Can I Sue for Slip and Fall on Ice in Nevada?

Slip and fall accidents on ice can lead to serious injuries, from broken bones and concussions to even more debilitating issues. Many wonder if they can sue when they slip and fall on icy surfaces. The answer to this question depends on the specific circumstances of the incident in the state of Nevada.

In this article, we will discuss the potential for legal recourse in these situations, the statute of limitations, and the concept of comparative negligence.

Nevada Premises Liability Laws

In Nevada, property owners have a legal duty to maintain their property in a safe condition for both pedestrians and customers, depending on the type of property. For a person to sue for damages after slipping and falling on ice, they must prove that:

  1. The property owner knew or should have known about the dangerous ice conditions.
  2. The property owner failed to take reasonable steps to remedy the hazard or to warn the individual about the icy surface.
  3. The individual was injured directly because of the slippery conditions.

However, it is essential to note that these three factors must be proven for a successful slip and fall claim.

Types of Property Owners in Nevada

Nevada law considers three categories of visitors on a property: invitees, licensees, and trespassers. Each group holds different levels of legal protection.

  1. Invitees: These are individuals on the property for business purposes, such as customers in a store. Property owners owe the highest duty of care to invitees, which includes routinely inspecting the property for hazards and promptly correcting them.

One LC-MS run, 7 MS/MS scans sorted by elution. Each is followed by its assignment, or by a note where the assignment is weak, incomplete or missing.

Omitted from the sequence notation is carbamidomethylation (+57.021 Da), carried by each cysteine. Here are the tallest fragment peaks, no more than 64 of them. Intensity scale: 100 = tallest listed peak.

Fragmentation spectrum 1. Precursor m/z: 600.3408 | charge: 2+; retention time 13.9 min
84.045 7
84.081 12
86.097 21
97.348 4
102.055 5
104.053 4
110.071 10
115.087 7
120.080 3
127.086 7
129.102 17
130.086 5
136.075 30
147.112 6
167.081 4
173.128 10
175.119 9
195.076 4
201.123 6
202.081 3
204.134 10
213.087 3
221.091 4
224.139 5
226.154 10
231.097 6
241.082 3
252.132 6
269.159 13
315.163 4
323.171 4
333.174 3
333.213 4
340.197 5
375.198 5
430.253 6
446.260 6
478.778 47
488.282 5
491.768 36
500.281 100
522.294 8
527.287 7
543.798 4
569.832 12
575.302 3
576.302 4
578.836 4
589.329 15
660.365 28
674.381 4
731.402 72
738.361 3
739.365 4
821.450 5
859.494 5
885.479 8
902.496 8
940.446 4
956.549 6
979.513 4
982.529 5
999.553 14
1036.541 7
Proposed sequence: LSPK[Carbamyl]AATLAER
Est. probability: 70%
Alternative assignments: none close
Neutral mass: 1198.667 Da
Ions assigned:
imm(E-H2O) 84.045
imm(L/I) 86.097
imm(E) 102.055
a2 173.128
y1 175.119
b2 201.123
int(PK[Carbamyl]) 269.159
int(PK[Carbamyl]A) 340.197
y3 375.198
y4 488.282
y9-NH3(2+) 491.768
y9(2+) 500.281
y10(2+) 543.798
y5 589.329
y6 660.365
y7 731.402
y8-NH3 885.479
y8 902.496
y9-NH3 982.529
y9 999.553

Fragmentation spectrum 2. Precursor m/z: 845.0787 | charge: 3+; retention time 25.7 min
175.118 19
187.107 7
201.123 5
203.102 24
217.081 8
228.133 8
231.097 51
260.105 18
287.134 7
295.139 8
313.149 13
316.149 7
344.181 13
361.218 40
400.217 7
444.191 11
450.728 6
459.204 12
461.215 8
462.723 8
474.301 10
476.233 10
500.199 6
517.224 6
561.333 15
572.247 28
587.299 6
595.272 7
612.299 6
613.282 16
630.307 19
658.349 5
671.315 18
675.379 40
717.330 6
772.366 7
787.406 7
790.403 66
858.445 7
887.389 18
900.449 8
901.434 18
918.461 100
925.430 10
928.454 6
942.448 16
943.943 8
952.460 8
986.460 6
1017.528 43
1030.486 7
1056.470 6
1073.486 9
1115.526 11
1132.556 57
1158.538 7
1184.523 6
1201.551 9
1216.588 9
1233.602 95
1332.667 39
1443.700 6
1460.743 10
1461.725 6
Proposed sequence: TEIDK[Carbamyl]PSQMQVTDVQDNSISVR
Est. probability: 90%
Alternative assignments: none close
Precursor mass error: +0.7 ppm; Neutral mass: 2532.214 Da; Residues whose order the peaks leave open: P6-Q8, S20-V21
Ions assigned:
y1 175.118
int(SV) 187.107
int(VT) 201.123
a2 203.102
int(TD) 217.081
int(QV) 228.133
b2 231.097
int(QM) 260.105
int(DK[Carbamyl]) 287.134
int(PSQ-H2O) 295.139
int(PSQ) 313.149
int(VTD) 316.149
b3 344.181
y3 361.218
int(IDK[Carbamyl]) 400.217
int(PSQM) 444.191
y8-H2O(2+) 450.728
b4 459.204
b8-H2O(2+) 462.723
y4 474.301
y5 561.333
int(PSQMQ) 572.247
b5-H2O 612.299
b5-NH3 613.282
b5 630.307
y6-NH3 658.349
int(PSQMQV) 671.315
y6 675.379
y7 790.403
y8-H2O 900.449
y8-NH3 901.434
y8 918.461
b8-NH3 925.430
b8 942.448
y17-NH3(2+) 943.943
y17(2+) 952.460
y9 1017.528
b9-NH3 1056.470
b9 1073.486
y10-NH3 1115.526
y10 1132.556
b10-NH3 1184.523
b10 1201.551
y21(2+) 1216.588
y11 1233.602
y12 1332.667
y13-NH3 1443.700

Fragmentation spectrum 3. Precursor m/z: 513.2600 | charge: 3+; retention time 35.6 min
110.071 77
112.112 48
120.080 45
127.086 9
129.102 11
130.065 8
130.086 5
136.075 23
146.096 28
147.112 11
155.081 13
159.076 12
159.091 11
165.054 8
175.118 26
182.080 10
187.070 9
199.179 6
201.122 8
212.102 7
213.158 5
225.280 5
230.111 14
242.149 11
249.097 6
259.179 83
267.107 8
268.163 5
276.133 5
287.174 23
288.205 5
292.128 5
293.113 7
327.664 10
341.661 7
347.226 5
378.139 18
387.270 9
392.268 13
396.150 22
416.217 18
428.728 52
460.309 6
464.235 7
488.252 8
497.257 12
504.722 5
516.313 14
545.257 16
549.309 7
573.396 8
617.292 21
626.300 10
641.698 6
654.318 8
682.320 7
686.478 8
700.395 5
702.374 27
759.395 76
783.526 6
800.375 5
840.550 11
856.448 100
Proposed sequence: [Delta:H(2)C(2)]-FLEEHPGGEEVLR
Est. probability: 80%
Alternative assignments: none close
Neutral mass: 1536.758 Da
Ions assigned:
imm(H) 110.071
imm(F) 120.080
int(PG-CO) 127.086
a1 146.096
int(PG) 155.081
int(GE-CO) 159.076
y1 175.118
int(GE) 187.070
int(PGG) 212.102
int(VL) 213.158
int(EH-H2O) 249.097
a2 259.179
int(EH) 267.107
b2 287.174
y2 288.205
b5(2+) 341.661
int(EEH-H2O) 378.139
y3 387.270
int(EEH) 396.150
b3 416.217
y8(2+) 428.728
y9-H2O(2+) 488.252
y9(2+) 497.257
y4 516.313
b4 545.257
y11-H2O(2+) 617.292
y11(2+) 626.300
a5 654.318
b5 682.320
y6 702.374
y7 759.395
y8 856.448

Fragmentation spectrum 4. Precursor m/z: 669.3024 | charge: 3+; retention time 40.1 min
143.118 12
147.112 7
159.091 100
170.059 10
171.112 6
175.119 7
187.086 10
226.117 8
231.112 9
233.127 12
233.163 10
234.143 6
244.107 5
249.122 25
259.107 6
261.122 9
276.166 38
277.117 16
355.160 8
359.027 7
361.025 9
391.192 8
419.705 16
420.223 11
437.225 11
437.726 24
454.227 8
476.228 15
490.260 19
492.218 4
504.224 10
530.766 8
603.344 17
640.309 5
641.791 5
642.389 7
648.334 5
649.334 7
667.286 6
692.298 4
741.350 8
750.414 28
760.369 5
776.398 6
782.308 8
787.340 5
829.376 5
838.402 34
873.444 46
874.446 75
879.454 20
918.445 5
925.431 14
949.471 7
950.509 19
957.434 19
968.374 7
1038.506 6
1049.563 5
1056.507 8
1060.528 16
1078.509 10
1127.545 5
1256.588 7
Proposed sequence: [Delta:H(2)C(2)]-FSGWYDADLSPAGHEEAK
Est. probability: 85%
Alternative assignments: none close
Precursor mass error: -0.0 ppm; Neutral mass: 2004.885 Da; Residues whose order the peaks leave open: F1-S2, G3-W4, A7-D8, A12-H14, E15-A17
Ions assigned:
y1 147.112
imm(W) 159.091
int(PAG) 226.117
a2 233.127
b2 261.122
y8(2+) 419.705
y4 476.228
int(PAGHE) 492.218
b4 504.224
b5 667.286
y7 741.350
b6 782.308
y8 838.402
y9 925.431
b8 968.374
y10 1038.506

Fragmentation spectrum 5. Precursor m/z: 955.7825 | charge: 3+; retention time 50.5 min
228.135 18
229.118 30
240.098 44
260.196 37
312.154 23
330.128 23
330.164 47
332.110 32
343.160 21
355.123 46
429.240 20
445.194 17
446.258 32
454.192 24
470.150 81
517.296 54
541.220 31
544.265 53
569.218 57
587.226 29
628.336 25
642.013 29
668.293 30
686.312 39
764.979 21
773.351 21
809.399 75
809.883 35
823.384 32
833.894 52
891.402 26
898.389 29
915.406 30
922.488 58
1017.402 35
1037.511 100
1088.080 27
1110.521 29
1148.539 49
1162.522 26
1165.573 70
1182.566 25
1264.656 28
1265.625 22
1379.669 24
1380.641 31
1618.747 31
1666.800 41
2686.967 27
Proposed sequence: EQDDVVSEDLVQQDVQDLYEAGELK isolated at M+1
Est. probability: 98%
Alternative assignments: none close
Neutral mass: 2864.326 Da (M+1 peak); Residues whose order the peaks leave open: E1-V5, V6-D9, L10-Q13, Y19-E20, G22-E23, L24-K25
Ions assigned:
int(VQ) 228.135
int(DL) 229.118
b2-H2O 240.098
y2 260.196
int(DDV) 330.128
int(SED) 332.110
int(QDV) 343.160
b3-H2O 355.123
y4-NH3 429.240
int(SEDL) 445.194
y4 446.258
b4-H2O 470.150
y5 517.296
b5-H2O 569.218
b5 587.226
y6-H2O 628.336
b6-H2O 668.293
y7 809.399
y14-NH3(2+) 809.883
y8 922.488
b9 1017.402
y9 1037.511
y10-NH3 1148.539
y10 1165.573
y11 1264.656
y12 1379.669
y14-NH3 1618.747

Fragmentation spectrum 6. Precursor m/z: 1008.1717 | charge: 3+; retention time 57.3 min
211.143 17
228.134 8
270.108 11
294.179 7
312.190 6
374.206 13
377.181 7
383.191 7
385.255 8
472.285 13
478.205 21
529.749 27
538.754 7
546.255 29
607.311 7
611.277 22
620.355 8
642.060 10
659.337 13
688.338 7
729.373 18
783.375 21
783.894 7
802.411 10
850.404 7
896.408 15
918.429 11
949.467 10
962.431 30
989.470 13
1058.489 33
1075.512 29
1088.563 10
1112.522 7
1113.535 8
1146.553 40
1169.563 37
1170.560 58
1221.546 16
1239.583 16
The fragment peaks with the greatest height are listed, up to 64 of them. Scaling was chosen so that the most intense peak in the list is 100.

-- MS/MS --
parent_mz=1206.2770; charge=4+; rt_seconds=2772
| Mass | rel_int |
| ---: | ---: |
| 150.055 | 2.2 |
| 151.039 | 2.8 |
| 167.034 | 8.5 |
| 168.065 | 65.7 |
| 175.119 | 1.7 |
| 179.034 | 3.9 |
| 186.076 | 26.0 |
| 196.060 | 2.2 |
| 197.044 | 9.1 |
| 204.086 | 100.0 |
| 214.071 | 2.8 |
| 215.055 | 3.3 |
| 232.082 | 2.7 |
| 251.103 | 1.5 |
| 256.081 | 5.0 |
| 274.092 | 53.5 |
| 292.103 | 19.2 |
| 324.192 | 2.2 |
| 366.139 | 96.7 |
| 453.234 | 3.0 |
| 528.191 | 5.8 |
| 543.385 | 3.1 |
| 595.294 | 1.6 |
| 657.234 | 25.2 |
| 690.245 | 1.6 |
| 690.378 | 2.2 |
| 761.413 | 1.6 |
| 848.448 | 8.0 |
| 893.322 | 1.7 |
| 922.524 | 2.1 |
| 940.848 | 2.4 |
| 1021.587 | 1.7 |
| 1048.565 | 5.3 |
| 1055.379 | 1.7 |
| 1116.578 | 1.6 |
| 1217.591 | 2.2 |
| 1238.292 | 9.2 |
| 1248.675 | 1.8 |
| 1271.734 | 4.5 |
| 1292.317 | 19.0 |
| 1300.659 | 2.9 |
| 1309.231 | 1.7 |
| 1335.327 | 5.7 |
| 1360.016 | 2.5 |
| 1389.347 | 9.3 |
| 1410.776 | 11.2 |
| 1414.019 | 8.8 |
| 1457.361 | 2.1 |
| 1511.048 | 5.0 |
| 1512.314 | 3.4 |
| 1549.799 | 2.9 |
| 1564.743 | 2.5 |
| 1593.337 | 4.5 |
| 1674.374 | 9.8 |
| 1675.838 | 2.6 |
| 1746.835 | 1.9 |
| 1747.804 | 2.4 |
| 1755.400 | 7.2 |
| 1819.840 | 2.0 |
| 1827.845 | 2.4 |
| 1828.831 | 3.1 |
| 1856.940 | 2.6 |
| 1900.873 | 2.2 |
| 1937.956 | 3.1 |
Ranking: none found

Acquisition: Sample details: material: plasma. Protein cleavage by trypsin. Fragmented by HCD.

2. Licensees: Social guests fall under this category. Property owners must warn licensees about any known, non-obvious hazards but are not required to inspect for danger routinely.
  3. Trespassers: People who enter a property without permission receive the least protection. Property owners must not willfully or wantonly cause harm to a trespasser but have no obligation to protect them from hazards or inspect the property.

If you have suffered a slip and fall accident on ice, it is crucial to determine which category you fit into, as this will establish the extent of the property owner’s duty of care to you in the eyes of the law.

Nevada’s Comparative Negligence Rule

Nevada follows the rule of comparative negligence, which can impact compensation in slip and fall cases. If the injured person is found to be partially responsible for their accident, the compensation they receive will be proportionally reduced by their percentage of fault.

For example, if an individual is awarded $100,000 in damages and found to be 20% at fault for the slip and fall accident, they will ultimately receive $80,000 in compensation. It is crucial to consult with an experienced attorney who can help you navigate this rule and work to maximize your settlement.

Statute of Limitations for Slip and Fall Cases in Nevada

In Nevada, victims of slip and fall accidents must file a civil lawsuit within two years from the date of the incident under NRS 11.190(4)(e). Missing this deadline can result in the court dismissing the case, barring the injured party from recovering any compensation for their losses. To avoid this outcome, it is essential to act promptly and seek legal counsel to guide you through the process.

You can make more-informed decisions about your case by understanding Nevada’s premises liability laws, categories of property guests, the comparative negligence rule, and the statute of limitations. Seeking advice from an experienced personal injury attorney is essential to maximize your chance of receiving appropriate compensation for your injuries and losses.

We at The Bourassa Law Group are here to manage all your legal troubles in the state of Nevada. Call us at (800)870-8910 and talk to our legal resource for directions.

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